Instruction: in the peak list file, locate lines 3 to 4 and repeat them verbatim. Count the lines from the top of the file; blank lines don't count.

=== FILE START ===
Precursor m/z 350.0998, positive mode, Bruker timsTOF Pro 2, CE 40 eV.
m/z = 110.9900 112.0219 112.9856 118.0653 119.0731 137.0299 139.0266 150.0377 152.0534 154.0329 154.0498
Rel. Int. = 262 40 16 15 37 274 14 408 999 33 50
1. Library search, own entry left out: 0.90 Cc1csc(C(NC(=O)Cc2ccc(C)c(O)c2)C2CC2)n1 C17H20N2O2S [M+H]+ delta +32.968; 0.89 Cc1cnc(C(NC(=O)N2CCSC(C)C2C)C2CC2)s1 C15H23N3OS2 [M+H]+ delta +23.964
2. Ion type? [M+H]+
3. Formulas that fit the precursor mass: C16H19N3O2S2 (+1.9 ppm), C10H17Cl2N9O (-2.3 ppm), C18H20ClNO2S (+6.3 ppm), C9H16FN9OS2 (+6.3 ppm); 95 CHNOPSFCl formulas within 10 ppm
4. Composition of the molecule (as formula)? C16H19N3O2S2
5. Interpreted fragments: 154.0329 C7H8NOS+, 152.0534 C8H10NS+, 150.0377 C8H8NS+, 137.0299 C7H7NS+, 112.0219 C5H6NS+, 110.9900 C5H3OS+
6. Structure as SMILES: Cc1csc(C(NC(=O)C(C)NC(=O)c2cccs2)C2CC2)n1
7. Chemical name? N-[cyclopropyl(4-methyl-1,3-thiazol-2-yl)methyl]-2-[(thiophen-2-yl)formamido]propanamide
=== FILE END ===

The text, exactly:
Rel. Int. = 262 40 16 15 37 274 14 408 999 33 50
1. Library search, own entry left out: 0.90 Cc1csc(C(NC(=O)Cc2ccc(C)c(O)c2)C2CC2)n1 C17H20N2O2S [M+H]+ delta +32.968; 0.89 Cc1cnc(C(NC(=O)N2CCSC(C)C2C)C2CC2)s1 C15H23N3OS2 [M+H]+ delta +23.964